If you're a newcomer to Subversion, we recommend you to read the official Subversion information you can find on the Subversion home site. In our articles we make references to the official Subversion book where you can find detailed information on configuring and utilizing a Subversion repository.

What Is Subversion For?

The first question a newcomer to Subversion may ask to himself - What is this and how can I use it in my work? Speaking shortly Subversion can be characterized as a version control system which tracks the history of file and directory changes over time. All versioned files and directories reside as a tree structure (just like a general filesystem) in a Subversion repository. Both versioned files and directories can have versioned metadata - properties. Changes to such a tree are committed by clients to a repository in a single atomic transaction. Each commit operation creates a newer snapshot of the whole tree which includes all recent changes made in that commit operation as well as all previous unchanged data. Such a snapshot is called a revision. A Subversion repository starts its life from revision 0 where only the root directory exists. Then as files and directories are imported into a repository, changes to them are committed - new revisions are created, and each successful commit operation increases the revision number by one:


Subversion doesn't actually keep the whole contents in every revision. For every N-th revision it uses smart mechanisms to store only the differences that were made in that N-th revision itself (i.e. data differences between revisions N-1 and N). So, revisions allow you to retrieve any version of a file, or directory, or even of the whole tree (since a single revision is created for the whole repository tree) at any time, no changes will be lost. Each revision is a permanent snapshot of a tree, i.e. if an item is added to a Subversion repository it can not be removed from the repository entirely, because it can be always found in those revisions where it was added and changed. Although in this case item history is broken and it no longer exists in the repository starting with the revision where it's deleted.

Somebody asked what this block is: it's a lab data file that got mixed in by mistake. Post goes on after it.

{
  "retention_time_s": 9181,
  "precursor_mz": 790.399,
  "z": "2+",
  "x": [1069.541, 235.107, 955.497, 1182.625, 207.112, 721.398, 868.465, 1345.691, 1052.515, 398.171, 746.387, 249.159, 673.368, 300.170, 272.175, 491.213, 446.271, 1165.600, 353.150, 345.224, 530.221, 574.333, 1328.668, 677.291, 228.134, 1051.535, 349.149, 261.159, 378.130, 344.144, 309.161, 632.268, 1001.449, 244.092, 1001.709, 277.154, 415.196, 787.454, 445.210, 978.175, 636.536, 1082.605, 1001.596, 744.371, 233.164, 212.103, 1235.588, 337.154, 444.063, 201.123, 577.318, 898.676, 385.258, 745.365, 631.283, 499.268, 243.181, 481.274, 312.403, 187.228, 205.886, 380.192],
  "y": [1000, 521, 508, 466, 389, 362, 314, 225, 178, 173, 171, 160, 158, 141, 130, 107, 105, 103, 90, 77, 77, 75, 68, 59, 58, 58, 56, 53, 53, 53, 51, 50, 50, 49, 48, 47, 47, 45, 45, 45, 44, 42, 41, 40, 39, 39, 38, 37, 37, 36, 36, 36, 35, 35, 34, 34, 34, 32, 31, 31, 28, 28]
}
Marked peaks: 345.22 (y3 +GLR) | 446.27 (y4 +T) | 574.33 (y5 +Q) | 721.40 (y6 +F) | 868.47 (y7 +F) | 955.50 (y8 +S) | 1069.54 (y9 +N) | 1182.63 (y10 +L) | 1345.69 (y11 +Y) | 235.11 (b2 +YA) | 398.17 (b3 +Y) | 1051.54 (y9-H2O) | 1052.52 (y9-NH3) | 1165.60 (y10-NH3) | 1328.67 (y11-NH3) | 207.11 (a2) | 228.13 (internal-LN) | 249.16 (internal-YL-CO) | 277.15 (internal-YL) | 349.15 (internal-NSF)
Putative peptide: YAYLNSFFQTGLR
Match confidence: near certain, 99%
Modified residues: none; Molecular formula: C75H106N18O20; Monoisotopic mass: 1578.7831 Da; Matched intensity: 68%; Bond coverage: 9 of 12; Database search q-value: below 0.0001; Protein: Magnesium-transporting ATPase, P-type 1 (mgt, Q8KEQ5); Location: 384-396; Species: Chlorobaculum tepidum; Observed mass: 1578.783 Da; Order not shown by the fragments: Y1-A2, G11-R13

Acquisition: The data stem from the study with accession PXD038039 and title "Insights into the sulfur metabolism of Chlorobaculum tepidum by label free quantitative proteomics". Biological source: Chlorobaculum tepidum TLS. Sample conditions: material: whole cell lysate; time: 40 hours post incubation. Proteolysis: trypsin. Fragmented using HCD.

A common scenario of using a Subversion repository is working with a copy of any subtree of a repository tree on a local computer and publishing results of this work into the repository. In other words, a client somehow changes files and directories taken from a repository and then commits his\her changes into the repository. Local versioned data tree is called Working Copy (WC).

Use cases

Subversion can be used by:

What Is SVNKit For?

Generally applications have two ways of using Subversion programmatically:

According to this classification, SVNKit is a pure Java Subversion client library.

Using Subversion and SVNKit in applications

There are different kinds of applications which would like to keep the entire history of data modifications in a centralized storage (i.e. repository in our case). Subversion can give the best practice for these purposes. However all such applications (using a Subversion repository solution) can be devided into the following two groups:

The second type of applications in this list use a Subversion repository to keep their abstract model hierarchical representations.

SVNKit is a programmatic solution to use version control in Java applications of both listed types. That is, SVNKit can be used as an integration tool to work with versioned data in a standard way (using WCs), or as an engine to speak to a Subversion repository on a repository access protocol layer.

SVNKit provides an ability to:

What_Is_Subversion_For (last edited 2008-02-20 18:39:54 by nat7)